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Int J Infect Dis. 2007 Jul;11(4):348-54. Epub 2007 Feb 23.

Diagnosis of tuberculous meningitis: clinical and laboratory parameters.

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  • 1Department of Neurology, Nelson R. Mandela School of Medicine, University of KwaZulu-Natal, South Africa.



Confirming the clinical suspicion of tuberculous meningitis (TBM) has always been problematic. Whilst smear and culture positivity are diagnostic, these tests have low sensitivity. The polymerase chain reaction (PCR) assay has given variable results.


This study attempted to improve the diagnostic yield by: (a) increasing the cerebrospinal fluid (CSF) volumes; (b) testing the yield from three specimens of CSF assumed to represent lumbar, cervico-thoracic cord, and base of brain CSF samples; (c) undertaking PCR assays using multiple primer sets; and (d) using real-time PCR.


Patients suspected of having cranial or spinal meningeal tuberculosis were entered into the study. Three aliquots of CSF were subjected to smear, culture, and conventional and real-time PCR. Three sets of primers - IS6110, MPB64, and PT8/9 - were used. Patients were retrospectively classified into four categories: 'definite TB' (culture positive), 'probable TB' (clinical and other tests suggestive of TB), 'not TB', and 'uncertain diagnosis'.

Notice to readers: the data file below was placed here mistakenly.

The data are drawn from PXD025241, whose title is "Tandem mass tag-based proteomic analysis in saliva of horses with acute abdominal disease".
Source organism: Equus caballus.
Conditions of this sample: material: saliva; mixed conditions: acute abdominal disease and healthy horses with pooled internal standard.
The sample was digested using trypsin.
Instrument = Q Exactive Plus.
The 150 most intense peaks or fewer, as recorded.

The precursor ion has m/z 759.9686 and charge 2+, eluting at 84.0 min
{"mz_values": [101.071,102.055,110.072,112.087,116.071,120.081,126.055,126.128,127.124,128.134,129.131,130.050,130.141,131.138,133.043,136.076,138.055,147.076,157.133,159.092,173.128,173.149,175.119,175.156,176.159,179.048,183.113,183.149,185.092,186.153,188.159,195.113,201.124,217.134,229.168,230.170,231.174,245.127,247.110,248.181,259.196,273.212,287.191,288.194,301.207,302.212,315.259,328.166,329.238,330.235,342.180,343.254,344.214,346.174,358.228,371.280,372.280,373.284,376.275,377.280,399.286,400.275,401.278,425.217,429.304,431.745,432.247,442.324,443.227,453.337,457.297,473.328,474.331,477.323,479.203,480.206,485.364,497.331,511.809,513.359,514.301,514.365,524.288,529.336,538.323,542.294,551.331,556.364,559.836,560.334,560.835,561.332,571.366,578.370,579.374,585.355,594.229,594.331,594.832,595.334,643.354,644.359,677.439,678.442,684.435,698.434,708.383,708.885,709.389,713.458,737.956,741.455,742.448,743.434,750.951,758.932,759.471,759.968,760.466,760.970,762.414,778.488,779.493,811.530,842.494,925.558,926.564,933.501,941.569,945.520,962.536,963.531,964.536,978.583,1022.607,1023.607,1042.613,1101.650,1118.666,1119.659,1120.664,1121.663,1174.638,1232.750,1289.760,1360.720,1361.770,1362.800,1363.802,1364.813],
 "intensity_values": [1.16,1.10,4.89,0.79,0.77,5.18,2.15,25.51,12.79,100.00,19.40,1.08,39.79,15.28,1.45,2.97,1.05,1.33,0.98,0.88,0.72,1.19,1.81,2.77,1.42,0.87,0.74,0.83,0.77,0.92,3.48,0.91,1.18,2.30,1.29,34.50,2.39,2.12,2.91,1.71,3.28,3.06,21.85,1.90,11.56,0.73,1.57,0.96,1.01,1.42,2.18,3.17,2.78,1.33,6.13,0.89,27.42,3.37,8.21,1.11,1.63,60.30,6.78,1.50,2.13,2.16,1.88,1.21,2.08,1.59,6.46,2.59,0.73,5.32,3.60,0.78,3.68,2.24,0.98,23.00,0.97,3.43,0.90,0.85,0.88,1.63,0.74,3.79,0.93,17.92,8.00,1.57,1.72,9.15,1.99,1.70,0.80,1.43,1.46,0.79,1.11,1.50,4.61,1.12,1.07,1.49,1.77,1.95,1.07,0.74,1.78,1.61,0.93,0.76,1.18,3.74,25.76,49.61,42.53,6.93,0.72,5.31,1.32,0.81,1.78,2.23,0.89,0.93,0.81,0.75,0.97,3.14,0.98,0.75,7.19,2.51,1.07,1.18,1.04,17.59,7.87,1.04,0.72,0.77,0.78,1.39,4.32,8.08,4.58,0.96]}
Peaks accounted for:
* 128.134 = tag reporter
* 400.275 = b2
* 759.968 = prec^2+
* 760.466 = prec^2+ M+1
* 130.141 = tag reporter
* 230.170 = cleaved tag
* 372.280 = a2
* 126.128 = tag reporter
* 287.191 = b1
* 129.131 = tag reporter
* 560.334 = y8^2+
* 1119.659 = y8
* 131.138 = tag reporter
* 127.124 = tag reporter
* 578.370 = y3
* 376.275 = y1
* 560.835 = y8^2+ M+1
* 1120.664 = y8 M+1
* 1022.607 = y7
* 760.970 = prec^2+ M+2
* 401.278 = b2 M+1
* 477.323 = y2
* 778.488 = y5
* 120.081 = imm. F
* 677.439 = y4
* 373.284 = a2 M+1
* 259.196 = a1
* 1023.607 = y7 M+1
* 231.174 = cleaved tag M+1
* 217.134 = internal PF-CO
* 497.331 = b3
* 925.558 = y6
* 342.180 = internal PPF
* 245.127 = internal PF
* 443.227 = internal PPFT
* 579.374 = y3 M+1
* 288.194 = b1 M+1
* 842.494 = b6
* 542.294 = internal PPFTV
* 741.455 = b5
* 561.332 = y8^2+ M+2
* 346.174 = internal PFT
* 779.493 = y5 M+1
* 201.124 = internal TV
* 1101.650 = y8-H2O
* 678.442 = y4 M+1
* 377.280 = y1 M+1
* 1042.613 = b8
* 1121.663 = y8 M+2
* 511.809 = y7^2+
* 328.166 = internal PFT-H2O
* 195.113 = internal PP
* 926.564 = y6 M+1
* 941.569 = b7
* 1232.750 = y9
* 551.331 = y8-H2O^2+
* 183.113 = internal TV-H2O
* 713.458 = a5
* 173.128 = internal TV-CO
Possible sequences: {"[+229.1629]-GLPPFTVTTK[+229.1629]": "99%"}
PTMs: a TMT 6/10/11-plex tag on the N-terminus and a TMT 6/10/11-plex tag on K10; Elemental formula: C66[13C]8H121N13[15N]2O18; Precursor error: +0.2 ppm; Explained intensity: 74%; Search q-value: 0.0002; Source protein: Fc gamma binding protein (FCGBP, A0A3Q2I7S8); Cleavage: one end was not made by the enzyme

A total of 68 patients were studied. There were 20 patients classified as definite TB, 24 probable TB, 17 not TB, and seven uncertain diagnosis. Forty-eight of 57 (84.2%) patients tested were HIV seropositive. The IS6110 PCR was positive in 27 patients which included 18/20 culture positive cases, six in the probable TB group, and three in the not TB group. The MPB64 and PT8/9 primers did not increase the yield. Real-time PCR was positive in seven additional patients. Combining the definite and probable TB, the sensitivity of all PCR assays was 70.5% (31/44) and specificity 87.5% (21/24).


Targeting multiple sites of the TB genome using conventional PCR did not increase the number of positive cases. Real-time PCR was more sensitive. However, all the current techniques are still too insensitive to confidently exclude the diagnosis on laboratory grounds.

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